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The Palace of Machinery

On reaching the Avenue of Progress we found ourselves at the gayest corner of the Exposition, with two fine vistas of the two avenues. To our right stood the massive Palace of Machinery, one of the largest buildings in the world, so successfully treated by the architect that it did not give the faintest suggestion of being cumbersome or monotonous. "It's the Baths of Caracalla in Rome," said the architect, "adapted by a master. Those three gables above the main entrance are taken directly from the baths. See how simple the ornamentation is and yet how satisfying. The building as a whole is a perfect example of old Roman architecture, feeling its way toward the big architectural principles that are in vogue today, among others the economical principle involved in the counteracting of thrusts. If the Roman Emperor who was nicknamed Caracalla on account of the hooded military tunic that he made fashionable in his day hadn't built those baths we should probably not have the glorious Pennsylvania station in New York, that some of the architectural authorities consider the most important building of its kind built in this country. Although the work here is all concrete, Clarence Ward, the architect, says that with care, it could last hundreds of years."

Now we were struck by those vigorous-looking figures, by Haig Patigian, that stood on top of the Sienna columns all evidently designed to express the power of machinery. At the entrance the reliefs of the columns were in the same spirit and, as one might have surmised, by the same sculptor working out the meaning of the buildings in designs that kept the contour of the columns, strong and well-modeled.

"There's distinctive character in this building," said the architect. "It actually conveys the sense of tremendous energy, and by the simplest means. And inside, Ward has done something new and interesting."

When we entered we found the supports of the roof left bare. Instead of being unsightly, they had a kind of beauty and impressiveness. "Observe the magnificence of the spaces here on the floor and up to the ceiling. Some one asked Ward if all this height were necessary. He said it wasn't; but he wanted it for pictorial effect, to carry out the feeling of massiveness and splendor."

In the great figures that stood on the columns in front of the Palace of Machinery the architect found a theme for a discourse on the human figure as the chief inspiration of art. "It is possible that we shall change our minds on that subject," he remarked. "Already the world is showing a tendency to get away from the worship of the body. Ever since the Christian era, of course, the physical has been deprecated. We may come to see that the body is useful as it develops and serves the spiritual, that is, as it subordinates itself. The marvel is that the pagan tradition has persisted so long in spite of the Christian influence. This Exposition shows how strong it remains."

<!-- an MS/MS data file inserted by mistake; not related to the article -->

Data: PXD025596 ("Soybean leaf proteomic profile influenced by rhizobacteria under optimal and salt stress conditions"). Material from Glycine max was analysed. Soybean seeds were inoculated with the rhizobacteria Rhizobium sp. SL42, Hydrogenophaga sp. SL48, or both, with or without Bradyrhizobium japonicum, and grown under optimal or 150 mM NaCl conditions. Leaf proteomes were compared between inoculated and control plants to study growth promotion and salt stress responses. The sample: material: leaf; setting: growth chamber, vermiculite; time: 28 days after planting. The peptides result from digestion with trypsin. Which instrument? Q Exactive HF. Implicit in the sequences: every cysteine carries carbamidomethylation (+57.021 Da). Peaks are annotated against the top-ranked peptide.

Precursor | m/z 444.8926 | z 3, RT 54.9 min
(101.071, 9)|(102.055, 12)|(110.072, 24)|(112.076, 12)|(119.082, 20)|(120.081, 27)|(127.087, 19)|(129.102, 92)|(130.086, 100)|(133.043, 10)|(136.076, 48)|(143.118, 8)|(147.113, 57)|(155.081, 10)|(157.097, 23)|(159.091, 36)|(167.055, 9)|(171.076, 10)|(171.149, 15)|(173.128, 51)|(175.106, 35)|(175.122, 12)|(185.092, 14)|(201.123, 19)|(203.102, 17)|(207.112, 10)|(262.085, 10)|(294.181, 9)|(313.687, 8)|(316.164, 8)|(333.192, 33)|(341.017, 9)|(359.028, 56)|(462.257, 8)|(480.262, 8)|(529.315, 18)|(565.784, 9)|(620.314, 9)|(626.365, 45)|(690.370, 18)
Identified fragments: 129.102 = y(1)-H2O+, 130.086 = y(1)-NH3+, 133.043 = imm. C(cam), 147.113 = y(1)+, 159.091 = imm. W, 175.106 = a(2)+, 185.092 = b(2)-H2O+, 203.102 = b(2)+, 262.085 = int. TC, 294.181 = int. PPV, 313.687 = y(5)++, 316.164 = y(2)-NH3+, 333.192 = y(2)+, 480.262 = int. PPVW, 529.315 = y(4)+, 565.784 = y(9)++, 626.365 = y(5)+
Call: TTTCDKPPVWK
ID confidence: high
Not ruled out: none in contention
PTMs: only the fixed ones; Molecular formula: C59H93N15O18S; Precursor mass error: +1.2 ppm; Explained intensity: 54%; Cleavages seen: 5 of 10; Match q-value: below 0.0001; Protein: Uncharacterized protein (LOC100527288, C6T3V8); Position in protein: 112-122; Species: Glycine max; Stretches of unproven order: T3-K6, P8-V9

"But what would you have in place of the human figure as the inspiration of art?" I asked.

"Oh, there are plenty of things that might take its place. Flower themes are just as beautiful in decoration as the shapes of men and women. I can conceive of the time when it will be considered uninteresting and commonplace to have human bodies used as a means of aesthetic display. The self-glorification in it alone becomes wearying. We are gradually learning that the best we can do in life is to forget about ourselves and our old bodies. There are even those who go so far as to look forward to the time when we shall escape from our bodies altogether. It would be interesting, by the way, to get the point of view of a very spiritual Christian Scientist on the display here. I suppose that it would see good in the tendency to reach finer and nobler conceptions of art according to our present understanding."

Then the architect proceeded to discuss the artistic superiority of the Japanese. Though they used the human figure in their art, they did not play it up, after the habit of the Western world. They did not make it seem to be of supreme importance. They conventionalized and subordinated it to outline and color. The use of the nude they never cultivated. Their attitude toward the body was characterized by discretion and modesty, qualities that they showed in their dress. You would never see a Japanese woman, for example, wearing a dress that conspicuously brought out the lines of her figure.

"On the other hand," the architect went on, "there's no doubt we've become absurdly prudish in this country. We're afflicted with shame of the body which, in itself, is unhealthy. If art can help us to get back to a more normal attitude it will do a big service. All the more reason then why it should keep within reasonable bounds."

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